Of course, this still leaves open the question of why so much mathematics seems to apply in contexts other than these. If group theory was developed to explain properties of real numbers and other fields, then why should it apply to the fundamental particles of physics in a context independent of any such field?

Greg Frost-Arnold has a fascinating post suggesting that in fact in pre-Galilean astronomy, the effectiveness of mathematics might not have seemed so unreasonable. After all, they believed then that the “heavenly bodies” had similar properties of permanence and perfection to the objects of mathematics. And if they were all created by the same God, then it would make sense that mathematics and astronomy had a lot of overlap. The effectiveness only started seeming really unreasonable when Newton showed that there were mathematical theories unifying earthly and astronomical motion.

At any rate, this contemporary effectiveness of mathematics, which seems so unreasonable, for some reason hasn’t been a very central question in the philosophy of mathematics. Instead, people have focused on more foundational questions about mathematics, like what the nature of mathematical truth is, and how it is that we have access to it. But I think Hartry Field’s program in Science Without Numbers gives the closest thing to an explanation for the effectiveness of mathematics. His main goal is to prove a certain claim about the ontology of mathematics (namely, that there is none), but I think it’s more successful as an extension of the methods of Krantz, Luce, Suppes, and Tversky in their Foundations of Measurement to explain how mathematics can be applied in a rigorous manner. He formulates the axioms of Newtonian mechanics in a way that the mathematics that is applied to it can be straightforwardly seen to be a conservative extension. Thus, he justifies this application.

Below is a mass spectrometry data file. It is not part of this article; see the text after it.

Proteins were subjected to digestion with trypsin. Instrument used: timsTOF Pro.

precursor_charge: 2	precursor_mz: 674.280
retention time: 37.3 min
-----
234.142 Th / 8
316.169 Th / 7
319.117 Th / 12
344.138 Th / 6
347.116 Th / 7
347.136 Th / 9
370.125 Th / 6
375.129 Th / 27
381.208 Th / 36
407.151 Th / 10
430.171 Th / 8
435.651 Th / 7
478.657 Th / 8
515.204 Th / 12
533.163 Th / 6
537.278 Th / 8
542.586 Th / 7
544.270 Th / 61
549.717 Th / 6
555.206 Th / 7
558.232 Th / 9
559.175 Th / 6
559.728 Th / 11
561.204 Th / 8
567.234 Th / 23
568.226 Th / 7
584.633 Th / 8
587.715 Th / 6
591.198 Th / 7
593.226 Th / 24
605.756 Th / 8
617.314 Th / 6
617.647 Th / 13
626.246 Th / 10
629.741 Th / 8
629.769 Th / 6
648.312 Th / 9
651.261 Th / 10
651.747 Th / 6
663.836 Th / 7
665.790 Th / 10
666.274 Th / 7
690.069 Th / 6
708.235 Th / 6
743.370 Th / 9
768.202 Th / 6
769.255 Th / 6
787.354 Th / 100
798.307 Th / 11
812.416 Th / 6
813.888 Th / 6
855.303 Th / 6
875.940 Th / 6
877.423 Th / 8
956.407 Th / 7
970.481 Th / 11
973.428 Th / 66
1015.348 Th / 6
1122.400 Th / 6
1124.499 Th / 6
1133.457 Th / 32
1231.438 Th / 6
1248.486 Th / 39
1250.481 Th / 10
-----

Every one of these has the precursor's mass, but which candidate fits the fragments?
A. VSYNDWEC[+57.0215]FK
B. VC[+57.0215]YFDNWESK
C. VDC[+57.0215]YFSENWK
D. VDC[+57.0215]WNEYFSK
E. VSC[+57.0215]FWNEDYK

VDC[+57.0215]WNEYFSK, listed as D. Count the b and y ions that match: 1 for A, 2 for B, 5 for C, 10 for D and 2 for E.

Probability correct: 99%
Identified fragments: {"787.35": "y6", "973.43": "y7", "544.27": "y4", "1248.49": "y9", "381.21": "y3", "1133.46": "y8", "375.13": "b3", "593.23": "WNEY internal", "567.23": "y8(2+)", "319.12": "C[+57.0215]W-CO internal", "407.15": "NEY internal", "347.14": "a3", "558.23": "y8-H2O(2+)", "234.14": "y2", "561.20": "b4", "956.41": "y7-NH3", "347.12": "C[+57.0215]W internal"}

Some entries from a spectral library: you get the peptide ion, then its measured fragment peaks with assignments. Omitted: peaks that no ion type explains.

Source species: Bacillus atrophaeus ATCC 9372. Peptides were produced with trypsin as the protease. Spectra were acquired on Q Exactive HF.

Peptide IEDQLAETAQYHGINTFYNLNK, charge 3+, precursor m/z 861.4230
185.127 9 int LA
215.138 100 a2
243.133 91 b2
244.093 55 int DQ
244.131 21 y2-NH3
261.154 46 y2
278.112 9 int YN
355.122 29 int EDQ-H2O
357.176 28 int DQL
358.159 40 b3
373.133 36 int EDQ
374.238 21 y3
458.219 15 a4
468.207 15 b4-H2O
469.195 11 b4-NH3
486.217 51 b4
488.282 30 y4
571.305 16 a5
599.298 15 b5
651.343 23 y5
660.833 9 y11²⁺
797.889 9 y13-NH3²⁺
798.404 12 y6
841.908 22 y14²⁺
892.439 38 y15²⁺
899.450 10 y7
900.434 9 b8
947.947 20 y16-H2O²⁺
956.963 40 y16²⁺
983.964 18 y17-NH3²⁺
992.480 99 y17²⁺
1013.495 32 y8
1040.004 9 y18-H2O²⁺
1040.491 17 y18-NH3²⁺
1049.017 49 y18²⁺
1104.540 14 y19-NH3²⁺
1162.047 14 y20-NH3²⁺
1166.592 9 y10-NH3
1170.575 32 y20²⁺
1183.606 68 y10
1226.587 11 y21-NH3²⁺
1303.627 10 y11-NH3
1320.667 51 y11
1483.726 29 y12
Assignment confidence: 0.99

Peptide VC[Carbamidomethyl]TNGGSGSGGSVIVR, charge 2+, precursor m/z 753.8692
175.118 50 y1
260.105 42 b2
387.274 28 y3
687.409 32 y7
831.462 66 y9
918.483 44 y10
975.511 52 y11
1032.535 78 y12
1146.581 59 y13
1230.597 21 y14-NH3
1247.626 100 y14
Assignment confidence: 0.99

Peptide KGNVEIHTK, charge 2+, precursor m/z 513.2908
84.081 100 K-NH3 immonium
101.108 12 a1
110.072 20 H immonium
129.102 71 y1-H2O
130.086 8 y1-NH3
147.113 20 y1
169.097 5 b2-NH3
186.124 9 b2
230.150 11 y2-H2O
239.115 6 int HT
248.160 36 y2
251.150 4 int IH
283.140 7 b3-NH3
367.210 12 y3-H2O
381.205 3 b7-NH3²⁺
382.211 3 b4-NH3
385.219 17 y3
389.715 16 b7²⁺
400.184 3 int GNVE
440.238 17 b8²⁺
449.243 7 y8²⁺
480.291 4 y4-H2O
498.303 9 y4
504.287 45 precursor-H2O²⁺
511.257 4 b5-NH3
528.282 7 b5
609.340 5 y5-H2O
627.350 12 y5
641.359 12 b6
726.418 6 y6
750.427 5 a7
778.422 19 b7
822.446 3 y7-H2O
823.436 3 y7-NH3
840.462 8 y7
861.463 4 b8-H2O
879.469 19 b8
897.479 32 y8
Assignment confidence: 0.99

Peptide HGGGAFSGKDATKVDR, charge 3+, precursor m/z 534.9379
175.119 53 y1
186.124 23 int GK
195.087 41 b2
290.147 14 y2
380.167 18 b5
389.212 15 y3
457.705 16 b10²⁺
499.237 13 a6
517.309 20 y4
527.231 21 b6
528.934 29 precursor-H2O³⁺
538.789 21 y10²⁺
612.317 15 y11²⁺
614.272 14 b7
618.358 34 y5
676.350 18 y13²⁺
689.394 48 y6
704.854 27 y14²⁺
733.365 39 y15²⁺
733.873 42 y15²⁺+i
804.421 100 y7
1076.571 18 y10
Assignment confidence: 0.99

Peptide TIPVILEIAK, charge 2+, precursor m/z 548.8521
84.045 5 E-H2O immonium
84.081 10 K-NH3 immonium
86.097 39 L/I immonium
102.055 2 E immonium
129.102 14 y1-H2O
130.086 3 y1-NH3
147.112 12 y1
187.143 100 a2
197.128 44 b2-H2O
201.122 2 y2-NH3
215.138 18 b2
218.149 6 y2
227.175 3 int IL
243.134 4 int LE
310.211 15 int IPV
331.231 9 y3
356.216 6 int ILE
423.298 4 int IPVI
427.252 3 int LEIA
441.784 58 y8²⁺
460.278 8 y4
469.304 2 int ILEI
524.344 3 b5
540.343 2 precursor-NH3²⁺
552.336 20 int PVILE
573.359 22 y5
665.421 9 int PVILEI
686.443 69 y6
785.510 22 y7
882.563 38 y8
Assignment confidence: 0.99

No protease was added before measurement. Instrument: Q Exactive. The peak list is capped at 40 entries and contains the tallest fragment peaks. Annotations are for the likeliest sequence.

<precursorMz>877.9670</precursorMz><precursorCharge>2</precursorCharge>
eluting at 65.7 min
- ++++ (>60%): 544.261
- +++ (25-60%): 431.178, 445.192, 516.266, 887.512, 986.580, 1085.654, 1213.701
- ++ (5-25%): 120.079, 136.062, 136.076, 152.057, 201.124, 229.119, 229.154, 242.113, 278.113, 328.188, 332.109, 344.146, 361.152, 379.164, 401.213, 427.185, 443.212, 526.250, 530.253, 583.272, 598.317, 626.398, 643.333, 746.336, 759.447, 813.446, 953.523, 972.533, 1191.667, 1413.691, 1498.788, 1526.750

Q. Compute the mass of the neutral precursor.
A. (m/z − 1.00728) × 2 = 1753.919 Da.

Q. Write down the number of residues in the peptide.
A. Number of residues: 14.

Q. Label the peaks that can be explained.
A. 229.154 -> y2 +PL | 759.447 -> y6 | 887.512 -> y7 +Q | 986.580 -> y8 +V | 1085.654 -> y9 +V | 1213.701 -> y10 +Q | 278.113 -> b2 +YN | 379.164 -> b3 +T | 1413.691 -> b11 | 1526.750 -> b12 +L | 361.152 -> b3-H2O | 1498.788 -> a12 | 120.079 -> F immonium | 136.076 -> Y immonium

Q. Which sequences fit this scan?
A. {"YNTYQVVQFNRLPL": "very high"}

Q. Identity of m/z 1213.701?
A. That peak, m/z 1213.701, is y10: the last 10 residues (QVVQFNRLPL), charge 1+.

Michael Dummett, in “What is Mathematics About?” criticizes this program, saying that “Field envisages the justification of his conservative extension thesis as being accomplished only piecemeal.” Dummett suggests that this would be unsatisfying, because it would never make mathematics completely justified, but only justify particular applications of particular theories. Whether or not he’s right that this is all that Field would accomplish (Field seems to claim to have shown that all of mathematics is conservative over any non-mathematical theory), I think that this is actually almost exactly the goal we should want to achieve. It wouldn’t do to suggest that any mathematical theory can be applied to any aspect of the world – there’s only certain applications that make sense, and only those should be justified. We would still face some puzzles as to why it is that so much mathematics ends up applying to so much of the physical world, but at least each particular application would no longer seem so unreasonable.